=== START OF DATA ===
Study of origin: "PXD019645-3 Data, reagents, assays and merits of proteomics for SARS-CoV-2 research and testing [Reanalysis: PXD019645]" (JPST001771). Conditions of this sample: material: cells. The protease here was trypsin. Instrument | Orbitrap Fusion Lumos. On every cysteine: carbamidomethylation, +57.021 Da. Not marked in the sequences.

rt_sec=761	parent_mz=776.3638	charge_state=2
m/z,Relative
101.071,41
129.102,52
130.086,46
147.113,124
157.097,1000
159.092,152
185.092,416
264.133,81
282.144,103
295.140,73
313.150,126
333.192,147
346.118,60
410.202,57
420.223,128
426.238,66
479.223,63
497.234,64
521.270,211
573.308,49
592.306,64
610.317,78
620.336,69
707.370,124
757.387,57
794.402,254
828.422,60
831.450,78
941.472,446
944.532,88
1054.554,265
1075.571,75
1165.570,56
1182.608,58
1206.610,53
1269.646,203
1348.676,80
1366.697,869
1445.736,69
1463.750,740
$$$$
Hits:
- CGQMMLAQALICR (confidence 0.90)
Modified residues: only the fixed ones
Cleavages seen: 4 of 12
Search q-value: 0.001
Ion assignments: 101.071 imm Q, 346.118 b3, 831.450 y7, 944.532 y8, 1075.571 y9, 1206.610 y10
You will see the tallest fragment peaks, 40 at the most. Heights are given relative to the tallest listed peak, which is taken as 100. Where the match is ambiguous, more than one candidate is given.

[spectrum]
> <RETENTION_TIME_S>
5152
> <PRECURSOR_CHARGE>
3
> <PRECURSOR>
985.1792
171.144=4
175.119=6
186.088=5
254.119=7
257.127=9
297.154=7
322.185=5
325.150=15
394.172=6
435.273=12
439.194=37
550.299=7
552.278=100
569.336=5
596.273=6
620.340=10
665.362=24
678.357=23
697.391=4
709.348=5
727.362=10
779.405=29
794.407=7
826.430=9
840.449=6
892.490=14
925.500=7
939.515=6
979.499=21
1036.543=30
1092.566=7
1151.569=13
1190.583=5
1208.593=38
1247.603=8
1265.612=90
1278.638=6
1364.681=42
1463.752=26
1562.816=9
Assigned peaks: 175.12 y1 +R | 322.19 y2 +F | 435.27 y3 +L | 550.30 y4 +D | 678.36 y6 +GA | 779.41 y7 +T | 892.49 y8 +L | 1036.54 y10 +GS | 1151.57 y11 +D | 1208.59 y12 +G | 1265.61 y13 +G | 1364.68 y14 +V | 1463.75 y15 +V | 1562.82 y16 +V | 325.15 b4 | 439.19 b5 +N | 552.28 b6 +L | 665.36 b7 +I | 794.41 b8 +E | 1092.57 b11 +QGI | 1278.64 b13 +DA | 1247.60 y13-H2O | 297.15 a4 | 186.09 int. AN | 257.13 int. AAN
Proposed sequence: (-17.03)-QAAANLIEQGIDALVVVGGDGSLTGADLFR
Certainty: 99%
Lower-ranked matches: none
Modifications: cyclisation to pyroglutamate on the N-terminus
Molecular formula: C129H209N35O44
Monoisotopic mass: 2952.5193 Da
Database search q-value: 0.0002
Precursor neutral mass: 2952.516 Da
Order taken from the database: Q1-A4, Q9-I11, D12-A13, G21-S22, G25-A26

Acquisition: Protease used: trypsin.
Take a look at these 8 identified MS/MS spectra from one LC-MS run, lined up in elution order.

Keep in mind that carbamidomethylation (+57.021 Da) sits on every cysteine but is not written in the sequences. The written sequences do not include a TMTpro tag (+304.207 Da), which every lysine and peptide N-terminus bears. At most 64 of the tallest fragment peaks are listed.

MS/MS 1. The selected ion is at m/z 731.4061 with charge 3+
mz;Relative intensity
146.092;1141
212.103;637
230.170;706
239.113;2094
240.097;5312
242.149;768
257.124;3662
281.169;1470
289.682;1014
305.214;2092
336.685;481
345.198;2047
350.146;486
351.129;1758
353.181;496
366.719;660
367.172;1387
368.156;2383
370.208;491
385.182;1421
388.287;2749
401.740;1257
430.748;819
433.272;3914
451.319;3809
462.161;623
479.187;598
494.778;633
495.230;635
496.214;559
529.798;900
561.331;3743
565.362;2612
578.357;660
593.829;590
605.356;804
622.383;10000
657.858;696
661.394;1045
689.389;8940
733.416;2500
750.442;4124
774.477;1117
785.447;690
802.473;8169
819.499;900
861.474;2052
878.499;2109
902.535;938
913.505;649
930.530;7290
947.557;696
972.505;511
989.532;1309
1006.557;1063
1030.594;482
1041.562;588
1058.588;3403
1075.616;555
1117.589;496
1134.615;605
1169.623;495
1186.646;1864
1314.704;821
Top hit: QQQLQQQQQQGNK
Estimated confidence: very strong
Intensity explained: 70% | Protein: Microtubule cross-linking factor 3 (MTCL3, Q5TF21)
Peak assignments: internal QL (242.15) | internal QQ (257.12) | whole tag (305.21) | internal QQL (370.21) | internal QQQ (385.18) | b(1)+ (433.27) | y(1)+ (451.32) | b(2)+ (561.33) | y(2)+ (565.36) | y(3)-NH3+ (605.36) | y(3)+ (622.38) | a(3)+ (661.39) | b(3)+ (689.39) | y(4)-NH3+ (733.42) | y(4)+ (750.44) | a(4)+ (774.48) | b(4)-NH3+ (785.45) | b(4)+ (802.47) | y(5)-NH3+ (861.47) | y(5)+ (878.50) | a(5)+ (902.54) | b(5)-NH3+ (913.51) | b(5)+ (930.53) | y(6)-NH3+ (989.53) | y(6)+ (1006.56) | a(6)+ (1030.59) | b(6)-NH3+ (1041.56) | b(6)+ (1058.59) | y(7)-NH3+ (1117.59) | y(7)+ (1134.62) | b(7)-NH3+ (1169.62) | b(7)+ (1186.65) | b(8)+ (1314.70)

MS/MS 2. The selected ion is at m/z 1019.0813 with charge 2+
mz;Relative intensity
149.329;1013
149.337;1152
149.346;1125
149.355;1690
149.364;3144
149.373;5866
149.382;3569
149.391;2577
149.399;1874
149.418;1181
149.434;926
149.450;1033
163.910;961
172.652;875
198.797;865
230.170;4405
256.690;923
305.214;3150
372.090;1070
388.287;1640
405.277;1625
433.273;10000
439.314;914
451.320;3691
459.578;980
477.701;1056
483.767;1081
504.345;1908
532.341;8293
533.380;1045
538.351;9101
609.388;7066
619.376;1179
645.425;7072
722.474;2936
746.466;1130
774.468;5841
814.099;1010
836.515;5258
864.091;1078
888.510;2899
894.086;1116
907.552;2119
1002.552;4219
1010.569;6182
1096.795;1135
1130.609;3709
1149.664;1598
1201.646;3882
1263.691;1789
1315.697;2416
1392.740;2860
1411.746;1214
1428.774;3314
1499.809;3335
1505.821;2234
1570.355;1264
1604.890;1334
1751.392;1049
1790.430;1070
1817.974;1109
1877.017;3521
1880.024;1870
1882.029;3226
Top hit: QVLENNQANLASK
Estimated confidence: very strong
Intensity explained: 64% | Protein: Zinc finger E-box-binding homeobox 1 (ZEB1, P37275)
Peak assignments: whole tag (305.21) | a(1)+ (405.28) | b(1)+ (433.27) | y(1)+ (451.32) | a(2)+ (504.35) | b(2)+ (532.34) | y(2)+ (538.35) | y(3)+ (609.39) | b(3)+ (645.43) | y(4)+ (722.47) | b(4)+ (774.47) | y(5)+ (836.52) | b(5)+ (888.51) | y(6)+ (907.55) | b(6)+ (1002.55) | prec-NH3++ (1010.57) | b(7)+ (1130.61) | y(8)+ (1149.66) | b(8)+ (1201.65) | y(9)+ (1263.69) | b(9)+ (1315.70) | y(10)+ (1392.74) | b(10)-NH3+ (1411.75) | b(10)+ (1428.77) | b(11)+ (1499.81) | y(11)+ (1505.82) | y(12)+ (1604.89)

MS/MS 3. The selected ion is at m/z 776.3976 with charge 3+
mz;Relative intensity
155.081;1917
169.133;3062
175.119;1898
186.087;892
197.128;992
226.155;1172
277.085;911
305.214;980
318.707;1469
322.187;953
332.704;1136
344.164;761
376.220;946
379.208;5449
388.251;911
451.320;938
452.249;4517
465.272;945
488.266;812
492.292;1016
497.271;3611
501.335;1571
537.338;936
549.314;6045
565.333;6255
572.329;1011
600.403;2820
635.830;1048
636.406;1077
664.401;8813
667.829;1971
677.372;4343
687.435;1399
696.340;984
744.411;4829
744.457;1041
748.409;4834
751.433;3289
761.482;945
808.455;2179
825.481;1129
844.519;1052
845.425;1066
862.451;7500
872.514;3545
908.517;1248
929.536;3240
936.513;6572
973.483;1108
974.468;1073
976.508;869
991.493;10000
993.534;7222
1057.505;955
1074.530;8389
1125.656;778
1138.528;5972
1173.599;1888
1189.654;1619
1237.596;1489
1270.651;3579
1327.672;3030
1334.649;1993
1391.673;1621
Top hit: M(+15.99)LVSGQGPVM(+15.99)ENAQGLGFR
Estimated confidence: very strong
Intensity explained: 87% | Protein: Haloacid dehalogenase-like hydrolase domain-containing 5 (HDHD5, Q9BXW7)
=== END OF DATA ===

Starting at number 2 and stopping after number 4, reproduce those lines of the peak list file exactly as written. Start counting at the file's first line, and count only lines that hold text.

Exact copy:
rt_sec=761	parent_mz=776.3638	charge_state=2
m/z,Relative
101.071,41